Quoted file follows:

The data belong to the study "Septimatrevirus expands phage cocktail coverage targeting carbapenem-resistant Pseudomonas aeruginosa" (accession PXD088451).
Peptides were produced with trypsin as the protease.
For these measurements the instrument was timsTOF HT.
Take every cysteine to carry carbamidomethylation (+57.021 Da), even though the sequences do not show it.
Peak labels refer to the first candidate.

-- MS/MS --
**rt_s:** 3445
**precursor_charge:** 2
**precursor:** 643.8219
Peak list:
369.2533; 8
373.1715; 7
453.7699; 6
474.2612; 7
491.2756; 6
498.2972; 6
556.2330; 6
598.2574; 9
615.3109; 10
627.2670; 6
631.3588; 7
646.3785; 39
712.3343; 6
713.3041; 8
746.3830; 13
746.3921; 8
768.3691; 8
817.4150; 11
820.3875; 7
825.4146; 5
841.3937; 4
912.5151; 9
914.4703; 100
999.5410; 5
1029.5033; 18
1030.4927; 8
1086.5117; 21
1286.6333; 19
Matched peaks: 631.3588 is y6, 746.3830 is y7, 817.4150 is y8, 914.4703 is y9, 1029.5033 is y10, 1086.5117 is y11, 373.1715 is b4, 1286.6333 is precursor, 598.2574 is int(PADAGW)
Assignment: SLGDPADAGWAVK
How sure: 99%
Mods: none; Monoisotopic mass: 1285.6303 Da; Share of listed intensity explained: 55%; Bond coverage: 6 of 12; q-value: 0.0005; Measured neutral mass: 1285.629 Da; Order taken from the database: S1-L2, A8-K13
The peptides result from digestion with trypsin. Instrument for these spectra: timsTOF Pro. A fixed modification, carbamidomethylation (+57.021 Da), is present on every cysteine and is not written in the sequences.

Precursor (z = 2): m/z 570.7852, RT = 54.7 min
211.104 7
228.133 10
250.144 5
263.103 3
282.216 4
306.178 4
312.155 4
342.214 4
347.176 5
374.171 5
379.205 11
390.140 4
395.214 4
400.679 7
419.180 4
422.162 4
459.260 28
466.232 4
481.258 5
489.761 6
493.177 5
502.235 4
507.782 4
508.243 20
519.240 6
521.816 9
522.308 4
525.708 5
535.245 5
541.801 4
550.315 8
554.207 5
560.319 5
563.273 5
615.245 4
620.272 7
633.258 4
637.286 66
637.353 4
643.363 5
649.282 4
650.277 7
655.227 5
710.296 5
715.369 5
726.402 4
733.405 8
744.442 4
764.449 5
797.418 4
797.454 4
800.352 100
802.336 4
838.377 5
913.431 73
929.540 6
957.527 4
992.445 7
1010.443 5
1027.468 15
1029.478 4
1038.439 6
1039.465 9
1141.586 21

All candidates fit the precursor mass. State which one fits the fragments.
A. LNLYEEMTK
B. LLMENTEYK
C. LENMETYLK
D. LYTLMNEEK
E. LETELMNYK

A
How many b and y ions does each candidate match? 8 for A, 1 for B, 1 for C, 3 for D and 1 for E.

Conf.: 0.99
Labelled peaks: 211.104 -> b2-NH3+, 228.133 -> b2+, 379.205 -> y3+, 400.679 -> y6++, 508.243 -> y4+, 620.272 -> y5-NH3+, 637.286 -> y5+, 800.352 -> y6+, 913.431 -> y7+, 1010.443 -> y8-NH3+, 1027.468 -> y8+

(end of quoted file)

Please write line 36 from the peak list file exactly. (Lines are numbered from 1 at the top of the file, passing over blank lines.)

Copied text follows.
1030.4927; 8